• Characteristic findings 
    • Narrowing or closure of the iridocorneal angle (i.e., ≥ 180º iridotrabecular contact) 
    • Etiology of narrowed/closed iridocorneal angle may be apparent, such as:
      • Peripheral anterior synechiae
      • Plateau iris configuration
gonioscopy for glaucoma
Gonioscopy for glaucoma

Slit-lamp examination 

  • Indication: to evaluate the anterior chamber and optic disc in all patients with suspected glaucoma
  • Supportive findings
    • Acute and chronic angle-closure glaucoma: shallow anterior chamber
    • Acute angle-closure glaucoma
      • Cornea: cloudy or hazy
      • Pupil: mid-dilated (4–6 mm); sluggish pupillary reaction
    • Chronic angle-closure glaucoma: signs of glaucomatous optic neuropathy 
      • Increased cup-to-disc ratio > 0.5 
      • Asymmetrical cup-to-disc ratio between eyes 
      • Superficial hemorrhages within the optic disc
      • Focal thinning and pallor of the neuroretinal rim

Direct fundoscopy (with undilated pupils)

  • Indication: an alternative to slit-lamp examination to assess for optic disc damage
  • Supportive findings
    • Acute angle-closure glaucoma: edema and microhemorrhages of the optic disc with or without signs of glaucomatous optic neuropathy 
    • Chronic angle-closure glaucoma: signs of glaucomatous optic neuropathy

Do not dilate the pupils to evaluate the fundus in suspected glaucoma!

Visual acuity

  • Indication: all patients with glaucoma
  • Supportive findings
    • Acute angle-closure glaucoma: Corneal edema may decrease visual acuity even in the absence of glaucomatous optic neuropathy.  
    • Chronic angle-closure glaucoma: There may be decreased central vision or complete blindness in advanced disease. 

Visual field testing 

  • Indication: all patients with glaucoma
  • Techniques
    • Confrontation visual field exam: preferred in the ER when an ophthalmologist is not immediately available
    • Automatic static perimetry: preferred if an ophthalmologist is available
  • Characteristic findings
    • Glaucomatous visual field defects: a characteristic pattern of visual field defects as a result of glaucomatous optic neuropathy 
      • Early-stage: arcuate or double arcuate (ring) scotoma 
        • Loss of peripheral vision especially of the superior and/or inferior hemifields 
        • Sparing of central vision
      • Advanced stage
        • Tunnel vision: further constriction of peripheral vision
        • Total or near-total blindness: loss of peripheral and central vision with or without sparing of the temporal field

Treatment of acute angle-closure glaucoma 

Acute angle-closure glaucoma is an emergency and should be initially managed with IOP-decreasing medications that have a rapid onset of action. Once IOP has decreased, patients should undergo a definitive procedure as soon as possible to prevent recurrence.

  • Emergency ophthalmology consultation
  • Place the patient in a supine position. 
  • Ensure the contralateral eye has been evaluated for urgent treatment, even if it is asymptomatic.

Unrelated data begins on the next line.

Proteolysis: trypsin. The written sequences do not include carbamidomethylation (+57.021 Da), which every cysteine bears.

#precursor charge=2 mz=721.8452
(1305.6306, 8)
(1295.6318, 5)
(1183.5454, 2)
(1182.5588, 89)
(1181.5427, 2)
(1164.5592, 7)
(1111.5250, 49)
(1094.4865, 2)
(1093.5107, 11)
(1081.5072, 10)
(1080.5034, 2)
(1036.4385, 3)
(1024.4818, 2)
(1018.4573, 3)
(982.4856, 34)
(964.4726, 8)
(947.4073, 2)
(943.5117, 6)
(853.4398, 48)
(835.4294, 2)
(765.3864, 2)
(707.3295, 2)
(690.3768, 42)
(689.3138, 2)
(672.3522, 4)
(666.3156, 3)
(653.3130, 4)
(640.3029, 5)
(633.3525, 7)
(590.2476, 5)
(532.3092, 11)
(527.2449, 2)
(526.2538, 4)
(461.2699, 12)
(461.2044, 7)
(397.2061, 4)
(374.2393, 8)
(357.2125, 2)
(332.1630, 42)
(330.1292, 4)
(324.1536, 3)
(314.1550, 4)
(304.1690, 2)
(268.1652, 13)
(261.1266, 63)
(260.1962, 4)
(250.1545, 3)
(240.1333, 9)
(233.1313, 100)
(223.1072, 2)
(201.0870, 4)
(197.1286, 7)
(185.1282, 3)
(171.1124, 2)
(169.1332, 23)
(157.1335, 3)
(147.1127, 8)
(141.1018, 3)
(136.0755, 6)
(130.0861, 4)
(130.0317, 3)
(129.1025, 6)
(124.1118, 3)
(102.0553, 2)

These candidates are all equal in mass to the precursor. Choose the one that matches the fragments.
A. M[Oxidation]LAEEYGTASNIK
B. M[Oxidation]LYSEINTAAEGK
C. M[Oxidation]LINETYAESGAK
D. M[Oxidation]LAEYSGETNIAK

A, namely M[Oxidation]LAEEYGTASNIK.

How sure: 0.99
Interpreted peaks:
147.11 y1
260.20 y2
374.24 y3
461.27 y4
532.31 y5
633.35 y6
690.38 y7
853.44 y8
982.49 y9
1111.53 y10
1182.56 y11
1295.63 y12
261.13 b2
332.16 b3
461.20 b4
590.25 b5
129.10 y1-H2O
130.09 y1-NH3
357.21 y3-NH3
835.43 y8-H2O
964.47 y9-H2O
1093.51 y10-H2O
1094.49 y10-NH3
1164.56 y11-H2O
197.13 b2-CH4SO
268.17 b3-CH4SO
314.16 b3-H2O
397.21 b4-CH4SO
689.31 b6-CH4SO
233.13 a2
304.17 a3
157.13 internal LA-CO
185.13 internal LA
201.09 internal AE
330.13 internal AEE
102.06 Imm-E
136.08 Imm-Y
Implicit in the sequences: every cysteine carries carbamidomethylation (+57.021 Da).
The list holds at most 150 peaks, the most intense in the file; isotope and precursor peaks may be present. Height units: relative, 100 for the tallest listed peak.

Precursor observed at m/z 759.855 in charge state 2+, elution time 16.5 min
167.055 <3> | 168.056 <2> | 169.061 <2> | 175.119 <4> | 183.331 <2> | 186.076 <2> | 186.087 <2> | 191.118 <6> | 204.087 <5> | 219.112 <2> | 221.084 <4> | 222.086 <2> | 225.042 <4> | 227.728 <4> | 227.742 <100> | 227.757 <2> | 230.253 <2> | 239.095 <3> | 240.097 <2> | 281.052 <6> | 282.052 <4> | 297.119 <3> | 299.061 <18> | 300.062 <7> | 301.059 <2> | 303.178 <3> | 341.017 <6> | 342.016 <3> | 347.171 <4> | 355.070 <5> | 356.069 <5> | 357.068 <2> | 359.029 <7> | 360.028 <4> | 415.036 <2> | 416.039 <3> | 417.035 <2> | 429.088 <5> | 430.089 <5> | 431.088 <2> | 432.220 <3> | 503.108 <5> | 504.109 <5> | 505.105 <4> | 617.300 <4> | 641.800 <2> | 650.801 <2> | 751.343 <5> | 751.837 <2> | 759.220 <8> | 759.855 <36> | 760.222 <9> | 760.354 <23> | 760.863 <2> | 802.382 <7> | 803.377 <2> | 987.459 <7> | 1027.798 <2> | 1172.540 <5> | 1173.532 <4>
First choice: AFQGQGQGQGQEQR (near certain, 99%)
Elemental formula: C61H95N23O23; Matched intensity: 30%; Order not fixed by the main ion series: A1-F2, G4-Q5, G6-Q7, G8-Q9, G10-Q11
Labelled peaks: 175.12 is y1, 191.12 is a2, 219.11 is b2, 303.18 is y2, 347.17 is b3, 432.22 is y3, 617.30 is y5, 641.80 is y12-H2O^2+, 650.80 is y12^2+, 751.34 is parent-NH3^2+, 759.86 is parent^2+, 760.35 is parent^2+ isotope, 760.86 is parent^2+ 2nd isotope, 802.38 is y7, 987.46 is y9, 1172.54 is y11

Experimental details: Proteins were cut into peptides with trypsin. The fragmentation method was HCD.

• Administer supportive care as needed.
    • Analgesics (see pain management)
    • Antiemetics (e.g., ondansetron )
laser Iridotomy for glaucoma
laser Iridotomy for glaucoma

Initial pharmacotherapy for glaucoma

  • Indication: initiate in all patients as soon as a diagnosis of acute angle-closure glaucoma is made. 
  • Initial pharmacological regimen: There is currently no standardized recommendation for empiric management of acute angle-closure glaucoma. The following regimen may be followed with due consideration of any comorbidities.
    • Topical ophthalmic therapy. Administer the following eye drops in succession, one minute apart: 
      • Direct parasympathomimetic: pilocarpine   
      • Alpha-2 agonist: apraclonidine 
      • Beta blocker: timolol  
    • PLUS a systemic carbonic anhydrase inhibitor
      • Acetazolamide   
      • OR methazolamide   
    • Consider also the following alternatives:
      • Betaxolol 
      • Brinzolamide  
      • Dorzolamide  
      • Levobunolol  
      • Brimonidine 
  • If IOP is still elevated after 30–60 minutes: The following should be given only under the guidance of an ophthalmologist. 
    • Repeat eye drops from above up to three times. 
    • Consider a systemic hyperosmotic agent if IOP remains high after 60 minutes of initiating therapy.  
      • In patients with nausea: IV mannitol 
      • In patients without significant nausea 
        • Nondiabetic patients: oral glycerine  
        • Diabetic patients: oral isosorbide  
  • If IOP is decreasing: Examine for other signs of resolution of the acute attack.
    • Symptomatic improvement (decreased pain and nausea; improvement of vision)
    • Clear cornea (resolution of corneal edema)
    • Decreased conjunctival hyperemia
    • Normal pupillary size and reaction
Glaucoma outline management
Glaucoma outline management

Urgent interventional therapy

  • Anterior chamber paracentesis
    • Indication: Consider for vision-threatening elevation in IOP refractory to medical management. 
    • Procedure: controlled drainage of some of the aqueous humor through an opening created at the limbus  
    • Important consideration: Anterior chamber paracentesis is a temporizing measure; patients will still require definitive treatment with laser peripheral iridotomy.
  • Urgent laser peripheral iridotomy